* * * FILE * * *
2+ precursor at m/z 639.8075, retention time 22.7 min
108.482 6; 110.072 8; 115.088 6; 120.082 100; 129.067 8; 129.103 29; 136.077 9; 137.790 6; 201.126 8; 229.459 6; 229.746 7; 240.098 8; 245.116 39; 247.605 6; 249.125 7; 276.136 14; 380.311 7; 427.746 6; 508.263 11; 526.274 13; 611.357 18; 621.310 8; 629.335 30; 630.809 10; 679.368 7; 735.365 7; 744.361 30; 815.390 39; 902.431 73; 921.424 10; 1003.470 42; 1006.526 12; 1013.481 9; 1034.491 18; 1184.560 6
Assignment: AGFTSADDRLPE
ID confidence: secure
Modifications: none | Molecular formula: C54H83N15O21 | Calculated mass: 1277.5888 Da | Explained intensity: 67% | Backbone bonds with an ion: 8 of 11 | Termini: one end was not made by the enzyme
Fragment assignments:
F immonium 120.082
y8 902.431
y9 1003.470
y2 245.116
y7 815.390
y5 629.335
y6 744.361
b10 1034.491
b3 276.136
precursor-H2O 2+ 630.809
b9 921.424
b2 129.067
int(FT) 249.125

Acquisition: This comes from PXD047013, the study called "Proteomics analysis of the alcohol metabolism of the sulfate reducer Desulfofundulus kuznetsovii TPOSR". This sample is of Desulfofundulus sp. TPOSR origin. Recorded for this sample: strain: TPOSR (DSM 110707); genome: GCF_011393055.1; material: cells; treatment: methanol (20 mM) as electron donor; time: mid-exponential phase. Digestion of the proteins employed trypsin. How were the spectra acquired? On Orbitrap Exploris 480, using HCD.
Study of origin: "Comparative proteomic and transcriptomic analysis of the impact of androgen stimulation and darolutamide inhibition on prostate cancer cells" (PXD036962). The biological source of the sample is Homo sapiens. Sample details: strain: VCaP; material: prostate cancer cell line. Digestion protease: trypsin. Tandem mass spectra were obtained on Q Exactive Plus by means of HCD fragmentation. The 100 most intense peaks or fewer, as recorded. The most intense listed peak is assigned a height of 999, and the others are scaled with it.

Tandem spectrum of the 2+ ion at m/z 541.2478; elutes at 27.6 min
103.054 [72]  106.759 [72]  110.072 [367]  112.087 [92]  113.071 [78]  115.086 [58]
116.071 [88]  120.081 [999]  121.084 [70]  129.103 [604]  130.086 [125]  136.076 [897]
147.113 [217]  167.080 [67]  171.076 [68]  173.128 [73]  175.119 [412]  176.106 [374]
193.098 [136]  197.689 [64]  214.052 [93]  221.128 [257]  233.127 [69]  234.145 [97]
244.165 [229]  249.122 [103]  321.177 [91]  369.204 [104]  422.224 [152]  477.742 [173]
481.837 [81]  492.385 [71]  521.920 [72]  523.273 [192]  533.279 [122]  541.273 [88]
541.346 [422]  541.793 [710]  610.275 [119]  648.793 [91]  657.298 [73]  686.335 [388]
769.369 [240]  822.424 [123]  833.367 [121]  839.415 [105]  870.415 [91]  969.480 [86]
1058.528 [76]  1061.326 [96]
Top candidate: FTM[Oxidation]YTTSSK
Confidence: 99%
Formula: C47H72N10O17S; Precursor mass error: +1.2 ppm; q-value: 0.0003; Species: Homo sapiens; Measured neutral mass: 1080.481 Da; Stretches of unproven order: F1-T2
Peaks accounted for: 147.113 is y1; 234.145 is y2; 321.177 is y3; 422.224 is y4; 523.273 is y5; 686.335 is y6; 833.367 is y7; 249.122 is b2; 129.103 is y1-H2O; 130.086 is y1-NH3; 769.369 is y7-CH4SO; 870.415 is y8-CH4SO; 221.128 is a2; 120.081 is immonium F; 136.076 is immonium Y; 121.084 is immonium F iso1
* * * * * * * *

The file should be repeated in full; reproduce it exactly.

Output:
2+ precursor at m/z 639.8075, retention time 22.7 min
108.482 6; 110.072 8; 115.088 6; 120.082 100; 129.067 8; 129.103 29; 136.077 9; 137.790 6; 201.126 8; 229.459 6; 229.746 7; 240.098 8; 245.116 39; 247.605 6; 249.125 7; 276.136 14; 380.311 7; 427.746 6; 508.263 11; 526.274 13; 611.357 18; 621.310 8; 629.335 30; 630.809 10; 679.368 7; 735.365 7; 744.361 30; 815.390 39; 902.431 73; 921.424 10; 1003.470 42; 1006.526 12; 1013.481 9; 1034.491 18; 1184.560 6
Assignment: AGFTSADDRLPE
ID confidence: secure
Modifications: none | Molecular formula: C54H83N15O21 | Calculated mass: 1277.5888 Da | Explained intensity: 67% | Backbone bonds with an ion: 8 of 11 | Termini: one end was not made by the enzyme
Fragment assignments:
F immonium 120.082
y8 902.431
y9 1003.470
y2 245.116
y7 815.390
y5 629.335
y6 744.361
b10 1034.491
b3 276.136
precursor-H2O 2+ 630.809
b9 921.424
b2 129.067
int(FT) 249.125

Acquisition: This comes from PXD047013, the study called "Proteomics analysis of the alcohol metabolism of the sulfate reducer Desulfofundulus kuznetsovii TPOSR". This sample is of Desulfofundulus sp. TPOSR origin. Recorded for this sample: strain: TPOSR (DSM 110707); genome: GCF_011393055.1; material: cells; treatment: methanol (20 mM) as electron donor; time: mid-exponential phase. Digestion of the proteins employed trypsin. How were the spectra acquired? On Orbitrap Exploris 480, using HCD.
Study of origin: "Comparative proteomic and transcriptomic analysis of the impact of androgen stimulation and darolutamide inhibition on prostate cancer cells" (PXD036962). The biological source of the sample is Homo sapiens. Sample details: strain: VCaP; material: prostate cancer cell line. Digestion protease: trypsin. Tandem mass spectra were obtained on Q Exactive Plus by means of HCD fragmentation. The 100 most intense peaks or fewer, as recorded. The most intense listed peak is assigned a height of 999, and the others are scaled with it.

Tandem spectrum of the 2+ ion at m/z 541.2478; elutes at 27.6 min
103.054 [72]  106.759 [72]  110.072 [367]  112.087 [92]  113.071 [78]  115.086 [58]
116.071 [88]  120.081 [999]  121.084 [70]  129.103 [604]  130.086 [125]  136.076 [897]
147.113 [217]  167.080 [67]  171.076 [68]  173.128 [73]  175.119 [412]  176.106 [374]
193.098 [136]  197.689 [64]  214.052 [93]  221.128 [257]  233.127 [69]  234.145 [97]
244.165 [229]  249.122 [103]  321.177 [91]  369.204 [104]  422.224 [152]  477.742 [173]
481.837 [81]  492.385 [71]  521.920 [72]  523.273 [192]  533.279 [122]  541.273 [88]
541.346 [422]  541.793 [710]  610.275 [119]  648.793 [91]  657.298 [73]  686.335 [388]
769.369 [240]  822.424 [123]  833.367 [121]  839.415 [105]  870.415 [91]  969.480 [86]
1058.528 [76]  1061.326 [96]
Top candidate: FTM[Oxidation]YTTSSK
Confidence: 99%
Formula: C47H72N10O17S; Precursor mass error: +1.2 ppm; q-value: 0.0003; Species: Homo sapiens; Measured neutral mass: 1080.481 Da; Stretches of unproven order: F1-T2
Peaks accounted for: 147.113 is y1; 234.145 is y2; 321.177 is y3; 422.224 is y4; 523.273 is y5; 686.335 is y6; 833.367 is y7; 249.122 is b2; 129.103 is y1-H2O; 130.086 is y1-NH3; 769.369 is y7-CH4SO; 870.415 is y8-CH4SO; 221.128 is a2; 120.081 is immonium F; 136.076 is immonium Y; 121.084 is immonium F iso1